This Is Why You Should Always Have Duct Tape In Your Home

Jokes about the versatility of duct tape abound: car broken down? Duct tape! Broken heart? Duct tape! But as it turns out, there's a good reason for these jokes. Duct tape really is an incredibly versatile solution for more household issues and emergency situations than you might ever have realized, so keeping a role or two in your house (and maybe in your car and your camping kit) is a genuinely good idea. 

Let's say you're planning to wear some seriously sexy stilettos to an event, but the party is hosted somewhere with gleaming, polished (read: slippery) floors? You could say a prayer to the fashion gods that you'll make it through the night without face-planting, or you could slap a piece of duct tape the bottom of your shoe and create instant grip (via Best Life). Solved!

Or what if  you have a pesky planters wart and don't want to go to the doctor to get it frozen off? Simply cover the wart with a piece of duct tape and leave it there for six days (if the tape gets wet or the adhesive loosens, replace the tape). Then remove the tape, soak with water, and then gently rub the wart area with an emory board. Repeat until the wart is fully gone (via Backdoor Survival).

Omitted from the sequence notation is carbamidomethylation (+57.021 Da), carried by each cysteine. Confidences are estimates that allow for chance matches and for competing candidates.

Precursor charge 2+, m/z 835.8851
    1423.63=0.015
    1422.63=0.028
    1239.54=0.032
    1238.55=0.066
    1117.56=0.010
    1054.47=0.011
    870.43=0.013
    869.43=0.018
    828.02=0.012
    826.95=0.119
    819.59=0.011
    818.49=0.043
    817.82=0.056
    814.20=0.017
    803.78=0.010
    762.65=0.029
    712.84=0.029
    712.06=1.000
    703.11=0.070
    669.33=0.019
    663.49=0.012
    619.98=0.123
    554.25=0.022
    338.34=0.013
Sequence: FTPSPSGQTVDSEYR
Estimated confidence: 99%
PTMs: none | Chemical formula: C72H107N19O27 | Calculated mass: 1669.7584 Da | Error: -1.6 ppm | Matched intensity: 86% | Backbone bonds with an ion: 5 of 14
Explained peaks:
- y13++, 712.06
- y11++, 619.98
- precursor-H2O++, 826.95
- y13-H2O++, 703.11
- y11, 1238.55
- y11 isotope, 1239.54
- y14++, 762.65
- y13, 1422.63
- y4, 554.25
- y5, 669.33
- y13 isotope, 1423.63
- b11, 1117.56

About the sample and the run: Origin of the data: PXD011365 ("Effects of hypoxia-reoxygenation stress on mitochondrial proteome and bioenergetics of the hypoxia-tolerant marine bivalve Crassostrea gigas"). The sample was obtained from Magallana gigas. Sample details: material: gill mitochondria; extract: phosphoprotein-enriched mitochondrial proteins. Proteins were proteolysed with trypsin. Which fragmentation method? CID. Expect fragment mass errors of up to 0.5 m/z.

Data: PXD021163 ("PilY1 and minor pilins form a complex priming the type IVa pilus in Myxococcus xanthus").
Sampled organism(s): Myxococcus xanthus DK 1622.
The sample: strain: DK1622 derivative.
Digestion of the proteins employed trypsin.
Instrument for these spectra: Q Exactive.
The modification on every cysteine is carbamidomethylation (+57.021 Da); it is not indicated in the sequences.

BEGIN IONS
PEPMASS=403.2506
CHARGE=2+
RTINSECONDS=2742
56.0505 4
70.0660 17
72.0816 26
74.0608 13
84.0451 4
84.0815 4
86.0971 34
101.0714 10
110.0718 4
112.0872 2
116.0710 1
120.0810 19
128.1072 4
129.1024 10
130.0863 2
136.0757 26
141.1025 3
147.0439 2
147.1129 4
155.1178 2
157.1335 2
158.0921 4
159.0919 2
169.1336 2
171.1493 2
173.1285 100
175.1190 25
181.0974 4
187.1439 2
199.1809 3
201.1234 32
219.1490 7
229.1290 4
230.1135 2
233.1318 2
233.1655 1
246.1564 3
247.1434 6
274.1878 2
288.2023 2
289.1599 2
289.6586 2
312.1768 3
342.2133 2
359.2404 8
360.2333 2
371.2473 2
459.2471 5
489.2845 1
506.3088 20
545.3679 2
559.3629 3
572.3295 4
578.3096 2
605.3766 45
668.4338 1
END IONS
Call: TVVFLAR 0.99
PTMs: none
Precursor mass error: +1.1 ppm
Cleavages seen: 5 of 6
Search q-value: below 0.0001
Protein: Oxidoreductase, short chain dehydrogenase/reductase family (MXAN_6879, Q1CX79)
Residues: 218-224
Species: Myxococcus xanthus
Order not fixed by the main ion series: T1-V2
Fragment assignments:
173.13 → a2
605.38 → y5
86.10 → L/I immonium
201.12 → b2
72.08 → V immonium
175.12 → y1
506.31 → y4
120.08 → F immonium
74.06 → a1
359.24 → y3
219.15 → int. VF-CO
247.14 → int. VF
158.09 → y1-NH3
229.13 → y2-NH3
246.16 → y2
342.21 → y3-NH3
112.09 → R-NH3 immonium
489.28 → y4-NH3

From first aid needs to survival strategies to practical solutions for wardrobe malfunctions, duct tape can do it all!

More uses for duct tape you never thought of

One thing duct tape is truly excellent for is patching virtually anything (even watertight things) that have unfortunately been damaged or had holes poked in them (via One Good Thing). For instance, if you are camping and notice a leak in the tent or a hole where bugs are getting in: duct tape. Got a hose with a hole in it? Whether it's the hose on your vacuum or the sort that carries water in your garden, duct tape can patch it! You can also patch a water bottle, patch leaking pipes or air ducts, or even a leaking boat (via Backdoor Survival).  

And for injuries? Duct tape can be a real help. If you get a splinter but don't have tweezers with you, carefully place a piece of duct tape over the area and slowly pull off (via One Good Thing). The splinter should stick to the tape and be pulled out of your skin. You can also use it to stabilize a sprained ankle or make a sling for an injured arm or shoulder until you can receive medical care, or you can use it to help secure a (sterile) dressing over a wound until proper bandages can be located (via Backdoor Survival). 

And if you're an outdoorsy person, you can even cover the outside of an old tote bag with duct tape in order to create the perfect waterproof beach bag or outdoor adventure tote (via Best Life).